The Car Allowance Rebate System (CARS) (popularly known as Cash for Clunkers or C4C) is one of the few Federal stimulus programs targeted at average workers and consumers. Does it work? You be the judge. This is not a political blog, so I’ll try to refrain from any ideological pronouncements. Instead I’ll offer my analysis as a spreadsheet jockey and business manager.
In a nutshell, Cash for Clunkers (C4C) offers rebates to vehicle (car, small truck, and SUV) buyers when they trade in older models that get significantly worse gas mileage than the new ones they purchase. I don’t need to recount the rules for you here, other than to say that rebates are offered in two tiers, $3,500 and $4,500. You get more money when you buy a vehicle with better gas mileage.
Congress funded C4C in two rounds, an initial billion bucks, and another $2B when the first billion ran out. Critics decry C4C as a transfer of taxpayer money to the unworthy. They also question the wisdom of enticing economically marginal consumers into new loans. Proponents defend C4C as both an environmental boon that will reduce fuel consumption and greenhouse gas emissions and an economic stimulus to keep car companies, parts suppliers, and dealers in business.
Whichever side you’re on, you’ll spin my numbers to serve your argument. So have at it. Here are some numbers. In some cases, they’re wildly guesstimated, but close enough to be worth arguing.
- The government funded C4C with $3B. With 3 percent administrative overhead, that’s $2.91B net.
- Dealers report that most buyers qualify for the $4,500 rebate. So, I calculated the average rebate at $4,156.
- Consequently, I estimated that C4C resulted (or will result) in 700,248 new vehicles being sold.
- Dealers also report that many buyers who didn’t qualify for rebates go on to buy a new or used vehicle anyway. Let’s say that represents an additional 20 percent on top of the total C4C vehicles sold, or 140,050 vehicles.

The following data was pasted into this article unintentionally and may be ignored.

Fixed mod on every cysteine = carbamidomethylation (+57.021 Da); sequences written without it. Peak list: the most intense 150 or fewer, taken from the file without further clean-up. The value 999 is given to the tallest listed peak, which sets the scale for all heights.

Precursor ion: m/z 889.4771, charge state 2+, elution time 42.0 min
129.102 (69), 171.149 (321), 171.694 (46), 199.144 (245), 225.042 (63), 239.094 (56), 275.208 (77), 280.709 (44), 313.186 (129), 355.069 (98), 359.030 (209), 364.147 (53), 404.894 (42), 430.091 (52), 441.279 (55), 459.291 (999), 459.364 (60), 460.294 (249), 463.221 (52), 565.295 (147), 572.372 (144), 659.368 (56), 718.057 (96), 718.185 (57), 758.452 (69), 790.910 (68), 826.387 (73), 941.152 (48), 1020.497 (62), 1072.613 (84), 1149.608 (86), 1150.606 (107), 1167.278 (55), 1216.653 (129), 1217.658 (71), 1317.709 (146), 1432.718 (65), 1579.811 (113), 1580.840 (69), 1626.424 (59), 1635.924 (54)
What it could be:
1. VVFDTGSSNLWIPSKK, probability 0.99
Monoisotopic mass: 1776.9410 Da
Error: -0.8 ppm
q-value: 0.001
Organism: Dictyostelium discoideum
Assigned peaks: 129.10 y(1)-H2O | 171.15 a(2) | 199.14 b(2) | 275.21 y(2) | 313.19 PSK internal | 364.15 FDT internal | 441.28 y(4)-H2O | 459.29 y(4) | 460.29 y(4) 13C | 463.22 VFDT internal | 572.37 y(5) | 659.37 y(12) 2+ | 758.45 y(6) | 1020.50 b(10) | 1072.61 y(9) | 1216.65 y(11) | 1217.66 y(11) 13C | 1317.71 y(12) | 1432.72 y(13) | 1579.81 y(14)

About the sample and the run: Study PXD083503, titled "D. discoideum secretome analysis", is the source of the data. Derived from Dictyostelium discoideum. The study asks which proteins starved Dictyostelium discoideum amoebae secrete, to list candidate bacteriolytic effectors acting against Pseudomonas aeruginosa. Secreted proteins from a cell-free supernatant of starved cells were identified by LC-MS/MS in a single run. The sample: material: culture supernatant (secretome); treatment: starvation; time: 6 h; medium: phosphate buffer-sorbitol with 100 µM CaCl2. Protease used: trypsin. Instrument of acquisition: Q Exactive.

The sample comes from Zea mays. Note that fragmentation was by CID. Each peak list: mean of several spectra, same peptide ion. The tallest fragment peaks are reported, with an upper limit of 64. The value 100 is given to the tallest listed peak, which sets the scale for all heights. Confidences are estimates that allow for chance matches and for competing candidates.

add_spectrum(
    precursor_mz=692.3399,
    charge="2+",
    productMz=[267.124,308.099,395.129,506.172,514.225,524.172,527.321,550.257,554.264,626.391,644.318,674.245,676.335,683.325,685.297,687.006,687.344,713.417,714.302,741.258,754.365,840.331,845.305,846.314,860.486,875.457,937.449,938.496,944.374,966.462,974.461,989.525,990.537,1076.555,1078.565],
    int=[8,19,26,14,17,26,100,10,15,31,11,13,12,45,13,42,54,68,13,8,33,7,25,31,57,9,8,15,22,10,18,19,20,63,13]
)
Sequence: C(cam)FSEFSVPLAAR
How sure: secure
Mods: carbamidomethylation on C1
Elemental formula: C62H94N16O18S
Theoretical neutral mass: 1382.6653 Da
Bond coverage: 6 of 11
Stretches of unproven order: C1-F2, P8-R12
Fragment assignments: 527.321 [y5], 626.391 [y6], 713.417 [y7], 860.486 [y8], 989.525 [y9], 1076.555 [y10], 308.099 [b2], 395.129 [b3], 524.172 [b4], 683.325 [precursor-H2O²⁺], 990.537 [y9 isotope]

- If we peg the average cost/vehicle at $15,000 (net after rebate), you get a total of $12.6B in economic “stimulus.” This doesn’t account for other revenues associated with a new vehicle purchase, such as insurance and accessories.
- In turn, that $12.6B generates state and local sales taxes, as well as vehicle license and registration fees. I estimate the average rate is 4 percent, making the total local and state sales tax take $504M.
- If the program keeps employed for six months 30,000 car dealers, manufacturers, assemblers, parts suppliers, and lenders who have an adjusted gross income averaging $50,000 annually, the program generates another $750M in personal income. That income then generates $150M in Federal income taxes (based on a 20 percent rate) and another $30M in State income taxes (using a 4 percent rate).
With Cash for Clunkers, workers stay employed and get a fleet of new more fuel-efficient vehicles. The economy gets a $12.6B cash infusion, and the States and the Federal government get $1.53B back in direct return. If we wanted to take this analysis a few steps further, we could also analyze:
- the reduction in gas tax revenue
- the gain in sales tax to local economies as a result of keeping workers employed
- the gain to State and Federal governments by avoiding payment of unemployment benefits
Knock yourselves out. I’m interested to hear opinions on how to improve my numbers, but there’s no need to shout. Pick your own numbers and do your own math.
Update 1: The U.S. Department of Transportation has confirmed my numbers, reporting on August 26, 2009 that Cash for Clunkers resulted in 690,114 vehicles sold (off only 1.5 percent from my projection), resulting in $2.878 billion in rebates or an average of $4170 per rebate (both about 1 percent of my projections).